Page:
At press conferences and on social media, activists and politicians asked questions about the jail. But no representatives from the sheriff’s department briefed the public, though county commissioner Vanessa Baugh said in an email that “the sheriff totally makes all decisions regarding evacuation of the jail.”
Scott Hopes, the acting county administrator, said the medical unit and all personnel in the jail had been relocated to the second floor, more than 10 feet above ground level, and that sandbags had been placed around the first. Citing information from the sheriff’s department, numerous press outlets reported that everyone incarcerated in the jail had been moved upstairs.
Randy Warren, public information officer for the Manatee County Sheriff’s Office, later acknowledged that this move never happened for most incarcerated people, adding that those with medical needs were prioritized and moved to the second floor.
Stephanie, who was also incarcerated at the jail during the emergency, said she and others missed medications, had to use a basin to wash, and worried about losing access to food in the event of a flood. Two people with loved ones in the jail said staff repeatedly claimed the media and concerned family members were exaggerating. Jennifer heard the same. “They wouldn’t say very much,” she said of the jail officials. “Just that it’s all a joke.” Warren denied this claim, saying staff worked to keep people calm.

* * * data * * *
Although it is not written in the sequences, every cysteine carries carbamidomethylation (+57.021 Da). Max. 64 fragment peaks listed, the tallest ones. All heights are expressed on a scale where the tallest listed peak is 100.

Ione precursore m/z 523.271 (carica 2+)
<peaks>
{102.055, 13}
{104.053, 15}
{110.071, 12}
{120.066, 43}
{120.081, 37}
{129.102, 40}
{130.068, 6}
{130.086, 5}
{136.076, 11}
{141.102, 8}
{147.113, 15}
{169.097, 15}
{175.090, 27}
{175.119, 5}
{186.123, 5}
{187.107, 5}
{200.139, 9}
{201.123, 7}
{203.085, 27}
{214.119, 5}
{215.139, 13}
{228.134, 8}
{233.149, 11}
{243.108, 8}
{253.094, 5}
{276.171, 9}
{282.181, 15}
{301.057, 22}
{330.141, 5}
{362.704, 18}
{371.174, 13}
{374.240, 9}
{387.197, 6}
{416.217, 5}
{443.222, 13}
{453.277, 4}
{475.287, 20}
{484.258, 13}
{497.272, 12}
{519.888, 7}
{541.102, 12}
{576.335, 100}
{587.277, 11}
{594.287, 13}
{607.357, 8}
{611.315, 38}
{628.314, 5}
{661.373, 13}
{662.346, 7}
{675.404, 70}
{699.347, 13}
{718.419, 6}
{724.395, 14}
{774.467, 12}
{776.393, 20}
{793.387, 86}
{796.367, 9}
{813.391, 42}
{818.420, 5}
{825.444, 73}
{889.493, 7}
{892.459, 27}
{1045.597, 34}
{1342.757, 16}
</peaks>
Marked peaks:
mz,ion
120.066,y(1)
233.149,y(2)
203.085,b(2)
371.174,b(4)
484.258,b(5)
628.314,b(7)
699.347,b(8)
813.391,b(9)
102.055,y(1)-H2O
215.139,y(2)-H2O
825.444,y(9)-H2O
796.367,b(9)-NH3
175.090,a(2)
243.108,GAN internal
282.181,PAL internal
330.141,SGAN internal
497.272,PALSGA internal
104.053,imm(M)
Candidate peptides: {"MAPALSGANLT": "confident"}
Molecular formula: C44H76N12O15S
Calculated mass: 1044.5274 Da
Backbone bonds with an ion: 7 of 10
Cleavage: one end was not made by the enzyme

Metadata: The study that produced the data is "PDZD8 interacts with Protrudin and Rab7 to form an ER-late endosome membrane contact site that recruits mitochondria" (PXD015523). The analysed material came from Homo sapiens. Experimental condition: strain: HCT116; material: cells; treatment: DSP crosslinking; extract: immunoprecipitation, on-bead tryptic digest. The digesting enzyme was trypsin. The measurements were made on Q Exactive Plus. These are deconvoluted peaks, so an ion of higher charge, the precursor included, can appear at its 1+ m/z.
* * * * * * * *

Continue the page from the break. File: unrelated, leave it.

A man named Kurt—who has since been released and asked to use only his nickname for fear of retribution—said that men in his pod were told to pack up their things and take a COVID-19 test. They returned to their pods to wait, though sleep was difficult without their sheets or blankets. Around 4 a.m. on April 5, the men boarded vans.“It was honestly a really scary ride with the speed and darkness,” Kurt wrote in a letter to Southerly in June. “Especially when every time we hit bumps in the road we all [thought] the dam broke and the water was hitting us.”
Warren said that “like all inmate relocations, this was done at the appropriate time and without prior notification to the general public or the inmates involved.”
Joe—who is using a pseudonym to protect his identity—has been held in the Manatee County Jail since 2019. He was on lockdown in the high-security wing in April, and estimates 18 hours passed before a deputy came by, telling them a nearby dam might give out, and “radioactive” water could flood the jail. They remained on lockdown for four days, with a brief break—not enough time to call his wife or shower.